Figure 6 illustrates the range of income replacement rates at retirement over the last 100 years under four investment scenarios: 60/40 stock/bond, life cycle, all bonds and all stock. Investing in all bonds produced the most stable results but income replacement rates remained relatively low. All-stock investing resulted in the highest peaks, along with a much broader range of outcomes. The 60/40 and life-cycle strategies offered comparable moderate results, with slightly higher upward potential for life-cycle investing.

Figure 6. Range of income replacement rates for all DC investment approaches, 1916 – 2015
60/40, life cycle, all bonds, all stock
Figure 6. Range of income replacement rates for all DC investment approaches, 1916 – 2015

Source: Towers Watson calculations

Cash balance plans

As stated earlier, most employers offer an account-based retirement program to newly hired salaried workers, either a DC plan alone or a DC plan and a hybrid DB plan. Cash balance plans are the most popular hybrid DB plan today. In a cash balance plan, employers contribute a specified percentage of pay annually, which accumulates at a variable (or fixed) rate of interest. A major difference between a DC plan and a hybrid DB plan is that, in the former, the employee shoulders all the investment risk. In a hybrid plan, the employer assumes the investing and funding risk.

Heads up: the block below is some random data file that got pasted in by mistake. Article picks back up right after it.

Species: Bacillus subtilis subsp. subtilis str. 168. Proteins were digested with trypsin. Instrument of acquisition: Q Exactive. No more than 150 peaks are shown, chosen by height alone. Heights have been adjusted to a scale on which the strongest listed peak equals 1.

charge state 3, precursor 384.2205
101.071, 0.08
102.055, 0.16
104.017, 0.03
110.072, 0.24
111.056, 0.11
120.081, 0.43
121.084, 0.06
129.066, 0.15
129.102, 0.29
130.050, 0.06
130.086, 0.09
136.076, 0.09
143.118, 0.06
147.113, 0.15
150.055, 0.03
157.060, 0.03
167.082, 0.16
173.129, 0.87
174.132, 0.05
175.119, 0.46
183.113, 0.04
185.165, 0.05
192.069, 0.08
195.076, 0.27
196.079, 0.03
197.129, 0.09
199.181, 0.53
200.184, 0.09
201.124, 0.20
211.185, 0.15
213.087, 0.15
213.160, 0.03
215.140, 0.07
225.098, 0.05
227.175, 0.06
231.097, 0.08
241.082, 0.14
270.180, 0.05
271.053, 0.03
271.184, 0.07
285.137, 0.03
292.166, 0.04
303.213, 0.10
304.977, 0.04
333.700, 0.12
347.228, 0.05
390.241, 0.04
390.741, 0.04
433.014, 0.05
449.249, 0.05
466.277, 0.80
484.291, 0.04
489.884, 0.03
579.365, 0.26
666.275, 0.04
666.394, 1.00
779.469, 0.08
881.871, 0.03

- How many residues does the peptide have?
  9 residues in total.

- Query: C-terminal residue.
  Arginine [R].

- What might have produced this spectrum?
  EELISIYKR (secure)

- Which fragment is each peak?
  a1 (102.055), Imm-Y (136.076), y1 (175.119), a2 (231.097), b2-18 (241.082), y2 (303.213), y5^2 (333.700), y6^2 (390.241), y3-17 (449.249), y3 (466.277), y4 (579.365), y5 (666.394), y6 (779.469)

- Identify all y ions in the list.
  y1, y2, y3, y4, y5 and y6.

We next estimate ending account balances and income replacement rates from cash balance plans for 65-year-old workers retiring between 1916 and 2015. Our assumptions are similar to those for our DC plan estimates: The worker’s pay grew by 2% a year after inflation, and the employer started providing a 6% pay credit when the worker was 25. Cash balance accounts grow annually by an interest crediting rate. Our analysis uses Shiller’s long-term interest rates plus 30 basis points to derive the interest crediting rate.8 The balance at retirement is then converted to an annuity in a similar fashion to that in our DC model, except that no load is applied for the annuity conversion since the lifetime income option is offered through the plan. Figure 7 compares income replacement rates from a DC plan using a 60/40 allocation, a DC plan using a life-cycle approach and a cash balance plan.

Figure 7. Preretirement income replacement rates for 60/40 DC, life-cycle DC and cash balance plan, 1916 – 2015
Figure 7. Preretirement income replacement rates for 60/40 DC, life-cycle DC and cash balance plan, 1916 – 2015

Source: Towers Watson calculations

Income replacement rates (in real terms) from cash balance plans ranged from 7% to 22% over the last 100 years. While in most years, replacement rates were lower in the cash balance plan than in the DC plan, the outcomes were also more stable and predictable. 

Figure 8 shows the average and standard deviation of results over the last five years, the last 20 years and over the entire 100-year period for a 60/40 DC plan, a life-cycle DC plan and a cash balance plan. The cash balance plan had less variance in outcomes than the DC plans. Over the last 20 years, the standard deviation of results for the life-cycle DC plan fell between the 60/40 DC plan and the cash balance plan, yet yielded the highest average replacement rates.